The very design of the human body seems to leave the back vulnerable to injuries and aches. But determining whether it's a muscle, nerve or spinal problem isn't always easy. Add in the fact that some people "carry their stress" in their backs and chronic back pain is a challenge for both patient and physician.
What causes back pain is sometimes a mystery.
"From the scientific point of view, there's a lot we don't know about what causes back pain," said Dr. Mark Passey, medical director of the pain program at Cottonwood Hospital and a physician with the Intermountain Spine Institute there. One thing is definitely known: "Lower back pain is the No. 1 cause of work-related disability in the country by far. It's the No. 1 monetary risk in the insured workers' compensation population."
Lower back pain is often a combination of different factors, he said. The misery can dominate an individual's life.
Passey and Leslie Lawson, a physical therapist at the Cottonwood Hospital Back Institute, will be featured Saturday on the Deseret Morning News/Intermountain Health Care Hotline. They'll take phoned-in questions about chronic back pain, from prevention to surgical and nonsurgical treatments.
Only a small percentage of patients with chronic back pain require surgery, though the spine institute is a referral center so many potential back patients have already been screened. Generally, at least 90 percent of people who have acute lower back pain severe enough to see a doctor do not need surgery. "It gets better more or less on its own," Passey said. But over the course of a life span, "well into the high 90s" percent of people will have at least an episode of back pain.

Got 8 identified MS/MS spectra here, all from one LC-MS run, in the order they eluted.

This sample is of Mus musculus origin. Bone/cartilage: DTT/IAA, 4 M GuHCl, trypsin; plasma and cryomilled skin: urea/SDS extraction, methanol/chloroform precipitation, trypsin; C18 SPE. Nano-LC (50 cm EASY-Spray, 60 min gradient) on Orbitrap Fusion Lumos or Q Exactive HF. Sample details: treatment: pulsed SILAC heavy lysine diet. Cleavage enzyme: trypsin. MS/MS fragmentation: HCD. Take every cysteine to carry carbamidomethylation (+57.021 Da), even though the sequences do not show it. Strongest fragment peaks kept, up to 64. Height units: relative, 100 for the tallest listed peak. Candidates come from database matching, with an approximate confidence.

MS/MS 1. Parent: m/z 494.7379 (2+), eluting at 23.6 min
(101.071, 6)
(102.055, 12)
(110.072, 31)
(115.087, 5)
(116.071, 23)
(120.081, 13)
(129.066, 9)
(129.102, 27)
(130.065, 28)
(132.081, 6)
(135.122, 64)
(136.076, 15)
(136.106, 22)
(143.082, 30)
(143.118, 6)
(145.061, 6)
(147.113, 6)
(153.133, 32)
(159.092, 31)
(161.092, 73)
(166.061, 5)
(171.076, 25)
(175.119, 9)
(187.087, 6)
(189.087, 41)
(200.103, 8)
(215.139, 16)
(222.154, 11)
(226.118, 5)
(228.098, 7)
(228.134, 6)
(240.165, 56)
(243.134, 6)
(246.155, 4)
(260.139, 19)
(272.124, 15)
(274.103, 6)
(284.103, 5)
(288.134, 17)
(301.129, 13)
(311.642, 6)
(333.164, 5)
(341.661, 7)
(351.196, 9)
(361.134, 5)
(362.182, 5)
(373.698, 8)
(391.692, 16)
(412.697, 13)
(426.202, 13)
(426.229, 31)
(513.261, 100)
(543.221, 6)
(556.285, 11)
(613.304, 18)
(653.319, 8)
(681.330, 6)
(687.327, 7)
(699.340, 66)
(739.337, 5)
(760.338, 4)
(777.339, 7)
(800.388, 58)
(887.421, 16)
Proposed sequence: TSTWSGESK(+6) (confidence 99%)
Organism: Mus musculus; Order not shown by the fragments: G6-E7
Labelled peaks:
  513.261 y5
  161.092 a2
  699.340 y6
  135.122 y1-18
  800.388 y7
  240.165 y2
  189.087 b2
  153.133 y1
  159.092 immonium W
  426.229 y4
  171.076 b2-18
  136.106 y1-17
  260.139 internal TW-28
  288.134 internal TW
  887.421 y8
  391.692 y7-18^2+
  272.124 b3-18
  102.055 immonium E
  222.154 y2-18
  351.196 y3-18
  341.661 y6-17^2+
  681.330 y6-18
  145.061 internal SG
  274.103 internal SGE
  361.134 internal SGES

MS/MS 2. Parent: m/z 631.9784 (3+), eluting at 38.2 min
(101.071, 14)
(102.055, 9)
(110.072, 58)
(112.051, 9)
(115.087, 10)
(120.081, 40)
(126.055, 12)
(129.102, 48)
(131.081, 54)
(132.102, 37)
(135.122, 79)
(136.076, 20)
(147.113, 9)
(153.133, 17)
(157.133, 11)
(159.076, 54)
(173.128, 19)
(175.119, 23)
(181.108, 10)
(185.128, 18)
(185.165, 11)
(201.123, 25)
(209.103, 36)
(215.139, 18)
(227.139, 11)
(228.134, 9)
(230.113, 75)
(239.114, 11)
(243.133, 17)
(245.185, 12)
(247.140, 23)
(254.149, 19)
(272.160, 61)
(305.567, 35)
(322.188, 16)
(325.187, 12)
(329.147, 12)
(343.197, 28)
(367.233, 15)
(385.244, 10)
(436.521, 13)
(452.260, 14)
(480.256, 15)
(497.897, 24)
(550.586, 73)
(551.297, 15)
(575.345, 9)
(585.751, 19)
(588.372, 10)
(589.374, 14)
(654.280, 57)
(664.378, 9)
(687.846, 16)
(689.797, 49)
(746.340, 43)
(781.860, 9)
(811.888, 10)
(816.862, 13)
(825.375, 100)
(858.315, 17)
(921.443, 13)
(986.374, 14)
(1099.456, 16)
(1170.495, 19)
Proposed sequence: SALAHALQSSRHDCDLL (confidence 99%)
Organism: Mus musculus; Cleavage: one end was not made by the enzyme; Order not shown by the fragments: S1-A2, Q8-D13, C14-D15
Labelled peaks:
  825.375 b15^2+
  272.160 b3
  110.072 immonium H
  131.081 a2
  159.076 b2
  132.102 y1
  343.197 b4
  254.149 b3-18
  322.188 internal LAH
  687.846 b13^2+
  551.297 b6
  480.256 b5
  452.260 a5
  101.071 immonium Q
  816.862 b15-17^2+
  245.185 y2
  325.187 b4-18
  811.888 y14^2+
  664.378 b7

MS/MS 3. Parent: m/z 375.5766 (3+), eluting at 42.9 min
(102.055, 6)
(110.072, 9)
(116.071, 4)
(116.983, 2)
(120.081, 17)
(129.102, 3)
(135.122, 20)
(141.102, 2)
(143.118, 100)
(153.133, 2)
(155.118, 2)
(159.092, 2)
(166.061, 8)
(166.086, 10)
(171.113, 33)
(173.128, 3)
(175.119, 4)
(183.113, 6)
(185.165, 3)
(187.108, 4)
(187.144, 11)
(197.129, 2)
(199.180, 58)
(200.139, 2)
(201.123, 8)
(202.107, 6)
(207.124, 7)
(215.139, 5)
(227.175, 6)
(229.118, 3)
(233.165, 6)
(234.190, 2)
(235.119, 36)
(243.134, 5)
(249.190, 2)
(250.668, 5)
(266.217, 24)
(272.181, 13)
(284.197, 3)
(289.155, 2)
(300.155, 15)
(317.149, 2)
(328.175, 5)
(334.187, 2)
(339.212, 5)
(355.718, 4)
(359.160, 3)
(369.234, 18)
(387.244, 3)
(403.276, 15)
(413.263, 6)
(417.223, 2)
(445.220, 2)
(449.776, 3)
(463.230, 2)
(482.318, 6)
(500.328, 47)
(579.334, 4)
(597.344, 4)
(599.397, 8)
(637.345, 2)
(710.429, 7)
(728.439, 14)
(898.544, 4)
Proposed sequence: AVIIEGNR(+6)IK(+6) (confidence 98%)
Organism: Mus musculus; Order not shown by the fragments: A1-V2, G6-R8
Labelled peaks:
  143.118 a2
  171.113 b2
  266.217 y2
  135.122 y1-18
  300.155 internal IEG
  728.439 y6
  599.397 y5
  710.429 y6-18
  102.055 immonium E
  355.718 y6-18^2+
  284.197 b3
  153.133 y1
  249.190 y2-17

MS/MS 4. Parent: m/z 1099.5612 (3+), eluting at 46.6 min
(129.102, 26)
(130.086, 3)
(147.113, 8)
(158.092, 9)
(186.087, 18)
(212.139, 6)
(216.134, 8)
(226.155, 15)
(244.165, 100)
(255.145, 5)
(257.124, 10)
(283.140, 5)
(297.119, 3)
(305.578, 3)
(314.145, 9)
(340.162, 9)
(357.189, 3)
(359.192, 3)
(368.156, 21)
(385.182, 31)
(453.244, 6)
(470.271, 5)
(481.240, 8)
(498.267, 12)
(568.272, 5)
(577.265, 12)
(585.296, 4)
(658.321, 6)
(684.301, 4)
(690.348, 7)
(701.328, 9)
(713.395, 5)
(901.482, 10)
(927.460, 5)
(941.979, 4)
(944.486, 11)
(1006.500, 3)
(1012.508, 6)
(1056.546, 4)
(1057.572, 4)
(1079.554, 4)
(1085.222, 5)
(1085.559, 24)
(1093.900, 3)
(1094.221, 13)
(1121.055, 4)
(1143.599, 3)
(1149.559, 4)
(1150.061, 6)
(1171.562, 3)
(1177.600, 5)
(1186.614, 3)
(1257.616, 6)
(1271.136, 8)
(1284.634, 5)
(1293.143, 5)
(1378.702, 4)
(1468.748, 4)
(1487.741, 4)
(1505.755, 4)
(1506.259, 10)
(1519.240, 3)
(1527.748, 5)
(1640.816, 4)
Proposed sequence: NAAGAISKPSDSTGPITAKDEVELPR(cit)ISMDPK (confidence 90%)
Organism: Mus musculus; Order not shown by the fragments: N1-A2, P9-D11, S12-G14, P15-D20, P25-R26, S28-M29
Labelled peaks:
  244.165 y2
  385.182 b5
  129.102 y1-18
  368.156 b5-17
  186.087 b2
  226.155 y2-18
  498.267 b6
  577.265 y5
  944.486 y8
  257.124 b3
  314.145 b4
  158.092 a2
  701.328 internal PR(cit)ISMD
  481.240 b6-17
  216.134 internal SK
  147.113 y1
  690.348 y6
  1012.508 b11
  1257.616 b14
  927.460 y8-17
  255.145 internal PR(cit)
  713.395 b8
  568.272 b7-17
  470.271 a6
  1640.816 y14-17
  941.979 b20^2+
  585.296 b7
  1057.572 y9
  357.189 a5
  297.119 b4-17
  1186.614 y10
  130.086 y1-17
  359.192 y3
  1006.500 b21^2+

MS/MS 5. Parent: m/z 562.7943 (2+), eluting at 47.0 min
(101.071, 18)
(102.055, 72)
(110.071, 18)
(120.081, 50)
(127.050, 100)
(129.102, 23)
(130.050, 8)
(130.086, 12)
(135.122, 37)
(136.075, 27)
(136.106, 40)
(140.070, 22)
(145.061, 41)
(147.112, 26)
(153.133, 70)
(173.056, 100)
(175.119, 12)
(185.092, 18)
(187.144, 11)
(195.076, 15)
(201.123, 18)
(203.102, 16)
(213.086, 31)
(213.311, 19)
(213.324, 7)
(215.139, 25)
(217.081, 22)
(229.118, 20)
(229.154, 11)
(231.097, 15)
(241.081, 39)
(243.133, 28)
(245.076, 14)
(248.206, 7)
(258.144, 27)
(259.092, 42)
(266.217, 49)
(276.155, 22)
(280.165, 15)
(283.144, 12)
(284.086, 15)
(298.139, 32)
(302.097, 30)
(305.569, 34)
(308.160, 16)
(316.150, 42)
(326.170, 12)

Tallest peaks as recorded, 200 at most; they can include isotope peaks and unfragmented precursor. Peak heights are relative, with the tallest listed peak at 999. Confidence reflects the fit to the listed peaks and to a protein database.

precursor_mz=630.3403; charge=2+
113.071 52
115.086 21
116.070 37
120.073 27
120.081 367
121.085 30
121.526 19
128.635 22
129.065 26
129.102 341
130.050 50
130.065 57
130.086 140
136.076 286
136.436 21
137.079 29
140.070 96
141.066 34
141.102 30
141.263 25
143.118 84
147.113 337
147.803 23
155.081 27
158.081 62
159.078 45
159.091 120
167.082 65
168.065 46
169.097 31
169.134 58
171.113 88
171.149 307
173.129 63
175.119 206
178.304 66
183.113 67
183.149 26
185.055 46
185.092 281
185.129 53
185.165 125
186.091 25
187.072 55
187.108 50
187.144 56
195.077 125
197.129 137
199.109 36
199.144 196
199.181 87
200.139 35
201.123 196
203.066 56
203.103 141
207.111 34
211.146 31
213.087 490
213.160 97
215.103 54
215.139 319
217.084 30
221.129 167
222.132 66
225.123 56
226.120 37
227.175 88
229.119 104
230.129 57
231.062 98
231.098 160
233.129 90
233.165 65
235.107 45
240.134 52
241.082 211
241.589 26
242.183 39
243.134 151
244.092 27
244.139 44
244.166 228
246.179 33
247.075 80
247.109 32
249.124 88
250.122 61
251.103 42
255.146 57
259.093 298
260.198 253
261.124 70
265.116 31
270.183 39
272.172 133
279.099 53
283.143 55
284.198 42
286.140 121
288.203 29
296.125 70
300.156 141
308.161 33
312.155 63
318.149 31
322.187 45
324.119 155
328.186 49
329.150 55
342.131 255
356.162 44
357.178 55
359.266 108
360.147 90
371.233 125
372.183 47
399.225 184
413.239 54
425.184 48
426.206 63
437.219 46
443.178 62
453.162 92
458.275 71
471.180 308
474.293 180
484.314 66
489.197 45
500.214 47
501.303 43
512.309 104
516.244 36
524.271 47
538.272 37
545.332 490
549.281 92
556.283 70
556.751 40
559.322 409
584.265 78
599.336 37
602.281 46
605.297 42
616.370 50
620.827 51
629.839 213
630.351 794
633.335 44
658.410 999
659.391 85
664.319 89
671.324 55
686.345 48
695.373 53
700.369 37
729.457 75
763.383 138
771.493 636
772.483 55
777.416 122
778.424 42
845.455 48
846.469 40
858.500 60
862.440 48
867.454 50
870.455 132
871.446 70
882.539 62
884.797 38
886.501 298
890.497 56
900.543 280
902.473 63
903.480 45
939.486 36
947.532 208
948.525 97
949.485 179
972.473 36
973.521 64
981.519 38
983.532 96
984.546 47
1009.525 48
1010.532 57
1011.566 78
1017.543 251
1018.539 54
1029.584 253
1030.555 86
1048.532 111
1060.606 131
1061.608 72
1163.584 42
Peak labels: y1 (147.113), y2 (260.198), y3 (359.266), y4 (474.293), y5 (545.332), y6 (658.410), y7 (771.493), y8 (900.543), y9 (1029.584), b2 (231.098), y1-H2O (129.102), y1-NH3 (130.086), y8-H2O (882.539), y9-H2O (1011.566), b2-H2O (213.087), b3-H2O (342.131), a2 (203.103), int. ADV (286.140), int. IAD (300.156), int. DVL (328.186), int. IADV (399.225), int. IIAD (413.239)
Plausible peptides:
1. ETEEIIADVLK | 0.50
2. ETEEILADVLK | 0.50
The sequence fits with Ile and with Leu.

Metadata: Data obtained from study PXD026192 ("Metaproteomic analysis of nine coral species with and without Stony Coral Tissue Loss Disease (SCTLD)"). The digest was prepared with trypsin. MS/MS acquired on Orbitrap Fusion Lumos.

How the pain is processed by the body varies. Passey has seen MRI scans on people with fairly significant ruptured disks who have no pain and no back problem. Others, clearly in distress from chronic back problems, look normal on the MRI. "We clearly don't understand every pathway into which a person can get back pain."
One of the problems with any chronic pain is that the pain itself "starts to become its own disease," Passey said. "It makes changes in people's nervous system, leading to poor sleep, depression and further deconditioning because they're afraid to move. They become more and more sedentary, which aggravates muscle pain and back pain. It's a self-perpetuating, vicious downward cycle, independent of how it even started."
Though back pain seems eventually to resolve itself in most patients, it doesn't for everyone. Some injuries must be repaired surgically. Back injuries in some people seem "resistant to treatment." And there are medications that can help in the short term, especially the ibuprofen-type drugs. Occasionally stronger pain pills or muscle relaxers are prescribed, Passey said. Then issues of addiction can begin to surface. "By the time patients end up at a pain clinic, addiction is a problem."
Back problems come, to some degree, with living. "Every human being is subject to degenerative changes along the spine with time," said Passey, who added that if you went to a local mall and examined people 40 and older, "a high percentage would have some abnormalities in their disks and spine," whether they had any pain or not.
Those changes in the back's structure precede most of what people consider "the injury that caused the pain." Most injuries have structural degeneration as their foundation.